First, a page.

The federal government would have “absolute power” to shut down the Internet under the terms of a new US Senate bill being pushed by Joe Lieberman, legislation which would hand President Obama a figurative “kill switch” to seize control of the world wide web in response to a Homeland Security directive.
Lieberman has been pushing for government regulation of the Internet for years under the guise of cybersecurity, but this new bill goes even further in handing emergency powers over to the feds which could be used to silence free speech under the pretext of a national emergency.
“The legislation says that companies such as broadband providers, search engines or software firms that the US Government selects “shall immediately comply with any emergency measure or action developed” by the Department of Homeland Security. Anyone failing to comply would be fined,” reports ZDNet’s Declan McCullagh.
The 197-page bill is entitled Protecting Cyberspace as a National Asset Act, or PCNAA.
Technology lobbying group TechAmerica warned that the legislation created “the potential for absolute power,” while the Center for Democracy and Technology worried that the bill’s emergency powers “include authority to shut down or limit internet traffic on private systems.”
The bill has the vehement support of Senator Jay Rockefeller, who last year asked during a congressional hearing, “Would it had been better if we’d have never invented the Internet?” while fearmongering about cyber-terrorists preparing attacks.
The largest Internet-based corporations are seemingly happy with the bill, primarily because it contains language that will give them immunity from civil lawsuits and also reimburse them for any costs incurred if the Internet is shut down for a period of time.
“If there’s an “incident related to a cyber vulnerability” after the President has declared an emergency and the affected company has followed federal standards, plaintiffs’ lawyers cannot collect damages for economic harm. And if the harm is caused by an emergency order from the Feds, not only does the possibility of damages virtually disappear, but the US Treasury will even pick up the private company’s tab,” writes McCullagh.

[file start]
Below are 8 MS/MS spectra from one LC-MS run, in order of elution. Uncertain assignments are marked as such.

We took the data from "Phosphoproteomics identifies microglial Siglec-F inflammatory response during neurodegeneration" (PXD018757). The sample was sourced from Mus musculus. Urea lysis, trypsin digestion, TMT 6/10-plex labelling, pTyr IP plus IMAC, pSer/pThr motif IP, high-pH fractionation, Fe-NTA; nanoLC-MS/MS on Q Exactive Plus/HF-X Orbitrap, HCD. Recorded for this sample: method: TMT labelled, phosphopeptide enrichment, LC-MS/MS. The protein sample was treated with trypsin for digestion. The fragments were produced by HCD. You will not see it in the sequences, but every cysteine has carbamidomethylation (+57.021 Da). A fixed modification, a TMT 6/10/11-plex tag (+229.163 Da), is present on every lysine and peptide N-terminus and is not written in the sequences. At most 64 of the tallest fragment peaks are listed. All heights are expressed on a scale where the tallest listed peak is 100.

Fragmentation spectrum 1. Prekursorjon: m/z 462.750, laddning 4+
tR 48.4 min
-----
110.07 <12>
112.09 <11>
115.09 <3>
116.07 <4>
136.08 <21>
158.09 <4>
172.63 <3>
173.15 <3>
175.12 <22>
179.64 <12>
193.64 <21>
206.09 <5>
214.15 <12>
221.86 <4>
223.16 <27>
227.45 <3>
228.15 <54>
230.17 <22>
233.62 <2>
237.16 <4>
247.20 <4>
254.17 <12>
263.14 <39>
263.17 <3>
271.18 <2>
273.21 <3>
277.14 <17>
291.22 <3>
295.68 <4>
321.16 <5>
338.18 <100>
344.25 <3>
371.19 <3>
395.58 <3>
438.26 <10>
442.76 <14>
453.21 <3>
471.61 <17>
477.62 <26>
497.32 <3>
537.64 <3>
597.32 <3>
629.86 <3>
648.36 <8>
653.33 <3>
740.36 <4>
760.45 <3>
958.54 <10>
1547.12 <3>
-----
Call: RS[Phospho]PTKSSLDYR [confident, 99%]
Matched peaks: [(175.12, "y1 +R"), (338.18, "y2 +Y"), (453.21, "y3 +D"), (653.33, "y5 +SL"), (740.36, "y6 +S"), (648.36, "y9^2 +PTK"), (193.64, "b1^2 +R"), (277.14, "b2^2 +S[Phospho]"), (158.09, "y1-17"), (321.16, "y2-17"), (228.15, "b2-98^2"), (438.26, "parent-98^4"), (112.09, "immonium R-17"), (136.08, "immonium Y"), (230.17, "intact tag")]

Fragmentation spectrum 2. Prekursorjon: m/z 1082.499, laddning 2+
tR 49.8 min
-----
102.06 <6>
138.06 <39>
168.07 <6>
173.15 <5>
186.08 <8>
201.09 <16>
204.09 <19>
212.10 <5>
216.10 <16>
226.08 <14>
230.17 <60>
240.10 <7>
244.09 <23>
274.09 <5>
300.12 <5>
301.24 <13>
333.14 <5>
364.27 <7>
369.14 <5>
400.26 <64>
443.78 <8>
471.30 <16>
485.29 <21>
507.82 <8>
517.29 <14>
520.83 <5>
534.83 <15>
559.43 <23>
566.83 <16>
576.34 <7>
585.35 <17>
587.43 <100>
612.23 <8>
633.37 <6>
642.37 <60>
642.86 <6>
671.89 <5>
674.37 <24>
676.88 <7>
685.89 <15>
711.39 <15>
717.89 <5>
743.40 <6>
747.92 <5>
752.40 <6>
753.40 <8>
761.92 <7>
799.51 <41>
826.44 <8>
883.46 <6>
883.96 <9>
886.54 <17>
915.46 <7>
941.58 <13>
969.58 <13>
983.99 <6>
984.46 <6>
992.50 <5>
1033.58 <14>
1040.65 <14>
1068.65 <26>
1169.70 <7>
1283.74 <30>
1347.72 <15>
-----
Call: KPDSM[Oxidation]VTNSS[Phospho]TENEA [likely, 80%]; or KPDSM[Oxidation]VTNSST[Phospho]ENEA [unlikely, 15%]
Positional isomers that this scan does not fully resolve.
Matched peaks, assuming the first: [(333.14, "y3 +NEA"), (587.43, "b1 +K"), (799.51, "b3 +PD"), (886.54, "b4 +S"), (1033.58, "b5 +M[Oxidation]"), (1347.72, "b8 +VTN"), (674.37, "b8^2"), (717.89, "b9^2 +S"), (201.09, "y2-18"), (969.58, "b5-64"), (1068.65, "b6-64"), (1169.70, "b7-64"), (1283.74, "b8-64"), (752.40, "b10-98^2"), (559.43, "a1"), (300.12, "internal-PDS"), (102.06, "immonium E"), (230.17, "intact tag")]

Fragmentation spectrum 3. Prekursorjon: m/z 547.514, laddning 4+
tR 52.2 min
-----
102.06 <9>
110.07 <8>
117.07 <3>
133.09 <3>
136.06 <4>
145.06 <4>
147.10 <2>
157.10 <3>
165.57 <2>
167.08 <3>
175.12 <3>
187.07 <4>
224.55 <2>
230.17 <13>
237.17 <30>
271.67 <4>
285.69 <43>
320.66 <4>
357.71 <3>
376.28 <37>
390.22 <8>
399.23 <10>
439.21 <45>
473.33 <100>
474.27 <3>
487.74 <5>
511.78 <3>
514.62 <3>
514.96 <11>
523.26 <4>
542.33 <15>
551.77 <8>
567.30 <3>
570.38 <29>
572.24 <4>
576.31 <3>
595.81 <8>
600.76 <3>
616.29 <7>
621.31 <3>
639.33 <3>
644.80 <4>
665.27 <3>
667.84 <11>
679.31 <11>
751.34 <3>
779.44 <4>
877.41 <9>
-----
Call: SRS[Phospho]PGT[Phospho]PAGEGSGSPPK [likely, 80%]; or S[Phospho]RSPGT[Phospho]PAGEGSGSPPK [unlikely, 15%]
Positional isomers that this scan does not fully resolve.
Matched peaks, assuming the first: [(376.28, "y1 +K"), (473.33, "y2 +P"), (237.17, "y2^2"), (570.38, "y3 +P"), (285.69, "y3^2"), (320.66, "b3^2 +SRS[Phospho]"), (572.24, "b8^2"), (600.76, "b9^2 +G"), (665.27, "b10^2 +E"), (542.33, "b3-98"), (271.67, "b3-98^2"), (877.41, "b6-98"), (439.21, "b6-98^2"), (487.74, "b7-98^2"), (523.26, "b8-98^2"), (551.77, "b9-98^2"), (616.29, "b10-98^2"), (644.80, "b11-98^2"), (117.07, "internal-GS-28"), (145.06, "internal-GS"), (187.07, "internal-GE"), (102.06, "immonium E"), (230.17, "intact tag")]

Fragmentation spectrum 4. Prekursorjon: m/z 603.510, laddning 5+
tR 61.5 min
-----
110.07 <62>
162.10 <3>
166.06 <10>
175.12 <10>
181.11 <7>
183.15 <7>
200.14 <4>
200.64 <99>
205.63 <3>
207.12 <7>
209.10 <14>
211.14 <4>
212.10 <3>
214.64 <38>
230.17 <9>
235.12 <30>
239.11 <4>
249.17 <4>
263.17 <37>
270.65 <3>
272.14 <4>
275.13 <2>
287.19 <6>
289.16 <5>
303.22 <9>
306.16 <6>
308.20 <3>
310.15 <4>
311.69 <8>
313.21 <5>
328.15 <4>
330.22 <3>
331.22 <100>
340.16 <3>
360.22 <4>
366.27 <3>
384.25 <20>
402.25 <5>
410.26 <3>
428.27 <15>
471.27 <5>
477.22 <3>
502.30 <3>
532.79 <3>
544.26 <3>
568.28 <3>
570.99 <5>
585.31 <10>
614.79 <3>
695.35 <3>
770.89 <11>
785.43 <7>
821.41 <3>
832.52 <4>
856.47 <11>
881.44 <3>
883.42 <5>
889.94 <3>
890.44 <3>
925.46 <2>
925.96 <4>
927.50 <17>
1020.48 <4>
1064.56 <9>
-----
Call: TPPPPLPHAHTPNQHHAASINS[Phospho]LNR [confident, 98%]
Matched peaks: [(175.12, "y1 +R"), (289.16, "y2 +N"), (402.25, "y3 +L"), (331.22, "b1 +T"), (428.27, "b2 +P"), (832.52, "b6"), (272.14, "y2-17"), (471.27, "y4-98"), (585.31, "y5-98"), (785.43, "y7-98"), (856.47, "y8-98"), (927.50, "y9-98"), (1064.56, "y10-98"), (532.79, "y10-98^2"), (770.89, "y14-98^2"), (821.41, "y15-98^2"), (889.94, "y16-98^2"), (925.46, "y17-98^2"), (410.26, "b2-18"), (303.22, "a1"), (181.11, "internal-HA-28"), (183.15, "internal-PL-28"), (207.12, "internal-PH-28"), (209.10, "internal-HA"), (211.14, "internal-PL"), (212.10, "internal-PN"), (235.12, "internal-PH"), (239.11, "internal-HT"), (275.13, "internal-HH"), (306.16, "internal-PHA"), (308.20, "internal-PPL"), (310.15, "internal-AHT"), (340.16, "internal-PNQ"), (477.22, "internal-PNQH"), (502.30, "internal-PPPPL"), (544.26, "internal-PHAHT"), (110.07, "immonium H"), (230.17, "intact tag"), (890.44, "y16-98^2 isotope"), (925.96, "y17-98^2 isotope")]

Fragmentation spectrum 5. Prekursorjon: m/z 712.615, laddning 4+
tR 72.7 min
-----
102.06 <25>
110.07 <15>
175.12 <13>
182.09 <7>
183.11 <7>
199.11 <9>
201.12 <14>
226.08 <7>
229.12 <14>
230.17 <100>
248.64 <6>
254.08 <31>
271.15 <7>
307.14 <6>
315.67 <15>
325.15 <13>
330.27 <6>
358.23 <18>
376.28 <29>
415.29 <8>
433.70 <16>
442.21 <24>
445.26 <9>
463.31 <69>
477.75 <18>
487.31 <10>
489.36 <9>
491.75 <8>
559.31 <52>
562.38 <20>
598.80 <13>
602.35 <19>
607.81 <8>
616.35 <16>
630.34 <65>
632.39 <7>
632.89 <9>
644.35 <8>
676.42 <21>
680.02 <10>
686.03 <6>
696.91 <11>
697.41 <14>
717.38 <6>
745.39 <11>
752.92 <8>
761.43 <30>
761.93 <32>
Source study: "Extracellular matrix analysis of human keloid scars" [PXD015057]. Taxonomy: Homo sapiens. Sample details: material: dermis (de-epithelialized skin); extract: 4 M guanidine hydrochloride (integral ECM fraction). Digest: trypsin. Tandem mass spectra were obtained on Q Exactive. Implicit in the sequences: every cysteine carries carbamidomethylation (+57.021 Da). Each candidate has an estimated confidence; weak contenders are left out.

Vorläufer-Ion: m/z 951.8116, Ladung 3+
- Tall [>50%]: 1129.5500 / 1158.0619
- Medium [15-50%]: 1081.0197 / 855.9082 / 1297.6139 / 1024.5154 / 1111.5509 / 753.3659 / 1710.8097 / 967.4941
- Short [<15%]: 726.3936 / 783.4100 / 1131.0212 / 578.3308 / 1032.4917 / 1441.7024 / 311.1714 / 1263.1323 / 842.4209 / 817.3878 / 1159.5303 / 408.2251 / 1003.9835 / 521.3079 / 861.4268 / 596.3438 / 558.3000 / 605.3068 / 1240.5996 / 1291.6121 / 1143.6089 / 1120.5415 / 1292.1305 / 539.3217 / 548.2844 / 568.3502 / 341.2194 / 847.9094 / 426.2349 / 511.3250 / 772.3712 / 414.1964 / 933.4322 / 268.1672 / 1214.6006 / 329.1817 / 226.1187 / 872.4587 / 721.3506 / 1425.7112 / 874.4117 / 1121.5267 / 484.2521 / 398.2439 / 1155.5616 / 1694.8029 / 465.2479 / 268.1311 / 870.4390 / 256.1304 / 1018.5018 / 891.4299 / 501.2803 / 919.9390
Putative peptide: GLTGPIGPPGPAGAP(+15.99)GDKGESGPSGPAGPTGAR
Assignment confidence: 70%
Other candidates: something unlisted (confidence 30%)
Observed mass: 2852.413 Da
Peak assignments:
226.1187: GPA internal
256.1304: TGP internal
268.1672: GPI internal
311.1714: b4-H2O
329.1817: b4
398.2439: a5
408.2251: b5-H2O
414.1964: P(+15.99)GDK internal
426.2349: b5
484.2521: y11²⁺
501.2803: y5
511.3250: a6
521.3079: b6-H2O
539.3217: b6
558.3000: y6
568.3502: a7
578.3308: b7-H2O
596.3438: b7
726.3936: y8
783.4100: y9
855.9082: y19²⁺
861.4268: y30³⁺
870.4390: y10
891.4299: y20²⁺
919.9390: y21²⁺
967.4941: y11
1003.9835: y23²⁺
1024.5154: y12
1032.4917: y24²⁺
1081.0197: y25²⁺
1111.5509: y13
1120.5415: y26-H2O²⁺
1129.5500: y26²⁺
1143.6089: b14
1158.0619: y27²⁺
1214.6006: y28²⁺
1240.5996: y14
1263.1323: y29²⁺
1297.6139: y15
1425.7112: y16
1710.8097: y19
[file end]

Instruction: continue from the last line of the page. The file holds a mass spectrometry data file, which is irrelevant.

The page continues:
Tom Gann, McAfee’s vice president for government relations, described the bill as a “very important piece of legislation”.
As we have repeatedly warned for years, the federal government is desperate to seize control of the Internet because the establishment is petrified at the fact that alternative and independent media outlets are now eclipsing corporate media outlets in terms of audience share, trust, and influence.
We witnessed another example of this on Monday when establishment Congressman Bob Etheridge was publicly shamed after he was shown on video assaulting two college students who asked him a question. Two kids with a flip cam and a You Tube account could very well have changed the course of a state election, another startling reminder of the power of the Internet and independent media, and why the establishment is desperate to take that power away.
The government has been searching for any avenue possible through which to regulate free speech on the Internet and strangle alternative media outlets, with the FTC recently proposing a “Drudge Tax” that would force independent media organizations to pay fees that would be used to fund mainstream newspapers.
Similar legislation aimed at imposing Chinese-style censorship of the Internet and giving the state the power to shut down networks has already been passed globally, including in the UK, New Zealand and Australia.
We have extensively covered efforts to scrap the internet as we know it and move toward a greatly restricted “internet 2? system. Handing government the power to control the Internet would only be the first step towards this system, whereby individual ID’s and government permission would be required simply to operate a website.
The Lieberman bill needs to be met with fierce opposition at every level and from across the political spectrum. Regulation of the Internet would not only represent a massive assault on free speech, it would also create new roadblocks for e-commerce and as a consequence further devastate the economy.